Tickets: Adults: £6, Children (5-18): £2


Annual General Meeting of the Museum of the Broads

Friday, 25 September 2020 at 1700

To be held by video conference


  1. Welcome by the President, Robert Paul
  2. Apologies for absence
  3. Minutes of the previous AGM
  4. Report from the Chair, Robert Paul
  5. Adoption of the Accounts January 2019 to December 2019
  6. Election of Directors/Trustees: Trevor Bone retires as a Director and Trustee by rotation and is proposed for re-election as Director and Trustee.
  7. Any other business constitutionally notified
  8. Consider the proposal that the next AGM be held at the Museum on Thursday 29 April 2021

Report by the Chair of the Trustees:


Well, what a year! And I am not even going to mention 2020!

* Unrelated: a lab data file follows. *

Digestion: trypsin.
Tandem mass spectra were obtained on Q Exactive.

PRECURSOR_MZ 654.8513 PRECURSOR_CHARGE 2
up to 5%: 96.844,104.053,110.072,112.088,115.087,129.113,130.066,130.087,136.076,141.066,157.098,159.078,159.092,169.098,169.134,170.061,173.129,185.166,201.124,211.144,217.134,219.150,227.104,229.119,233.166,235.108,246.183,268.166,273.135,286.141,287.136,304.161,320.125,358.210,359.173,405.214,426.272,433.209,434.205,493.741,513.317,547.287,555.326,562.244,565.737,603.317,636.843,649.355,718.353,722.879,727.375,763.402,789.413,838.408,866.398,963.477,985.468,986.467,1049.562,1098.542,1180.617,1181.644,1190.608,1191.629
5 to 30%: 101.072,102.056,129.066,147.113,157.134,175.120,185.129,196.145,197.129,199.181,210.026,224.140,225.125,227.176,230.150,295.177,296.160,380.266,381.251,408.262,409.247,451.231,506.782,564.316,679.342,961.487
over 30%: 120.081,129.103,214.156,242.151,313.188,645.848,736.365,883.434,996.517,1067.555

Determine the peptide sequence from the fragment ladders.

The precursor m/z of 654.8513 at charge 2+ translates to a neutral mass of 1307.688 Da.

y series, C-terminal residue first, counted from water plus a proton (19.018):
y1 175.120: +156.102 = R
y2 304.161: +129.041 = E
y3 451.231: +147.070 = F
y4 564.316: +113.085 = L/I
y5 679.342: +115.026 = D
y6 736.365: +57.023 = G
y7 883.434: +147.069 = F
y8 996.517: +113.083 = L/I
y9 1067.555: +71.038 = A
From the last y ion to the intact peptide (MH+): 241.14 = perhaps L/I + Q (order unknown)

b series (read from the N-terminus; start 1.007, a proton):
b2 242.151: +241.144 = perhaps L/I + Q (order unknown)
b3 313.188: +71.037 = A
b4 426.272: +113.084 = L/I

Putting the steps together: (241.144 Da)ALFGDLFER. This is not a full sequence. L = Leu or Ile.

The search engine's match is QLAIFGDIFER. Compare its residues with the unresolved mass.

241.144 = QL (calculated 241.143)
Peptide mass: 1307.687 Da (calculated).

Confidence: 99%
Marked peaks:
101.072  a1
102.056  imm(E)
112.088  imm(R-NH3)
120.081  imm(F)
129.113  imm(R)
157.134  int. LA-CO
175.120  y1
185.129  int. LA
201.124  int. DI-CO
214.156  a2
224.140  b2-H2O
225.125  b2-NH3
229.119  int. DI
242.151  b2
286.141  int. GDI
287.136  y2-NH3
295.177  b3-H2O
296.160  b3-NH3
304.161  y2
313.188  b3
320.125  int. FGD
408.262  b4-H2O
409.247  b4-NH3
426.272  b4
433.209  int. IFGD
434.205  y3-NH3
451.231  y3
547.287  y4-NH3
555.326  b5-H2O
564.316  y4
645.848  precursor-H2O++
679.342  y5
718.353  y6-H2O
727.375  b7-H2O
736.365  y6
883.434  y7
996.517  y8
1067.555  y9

It started with the usual winter maintenance and development programme, with our stalwart band of volunteers, carrying out essential work on the buildings and preparing for opening in March including putting together what turned out be a very successful 2019 exhibition ‘The Lost Railways of the Broads’.  This created a lot of interest from our visitors and supporters. The launch was held on April 13th with ‘Friends’, volunteers and special guests invited. It was particularly nice to welcome Peter Bower, owner and operator of The Barton House Railway and of course, Wherry Yacht Charter of Wroxham. It was a fascinating glimpse into the past and a largely forgotten era. Congratulation to Curator Nicola and her team.

Nick and his team completed a replica of the water bicycle ‘Nutty Slack’ which was hugely successful, and continues to create a lot of interest. It made the journey (by road!) to the Norfolk Showground in July and was featured on local tv. It was one of those really special projects – a great idea and one I hope can be replicated. Our mission statement says ‘Bringing the Story of the Broads Alive’. Such activities as the Nutty Slack replica really do! More please!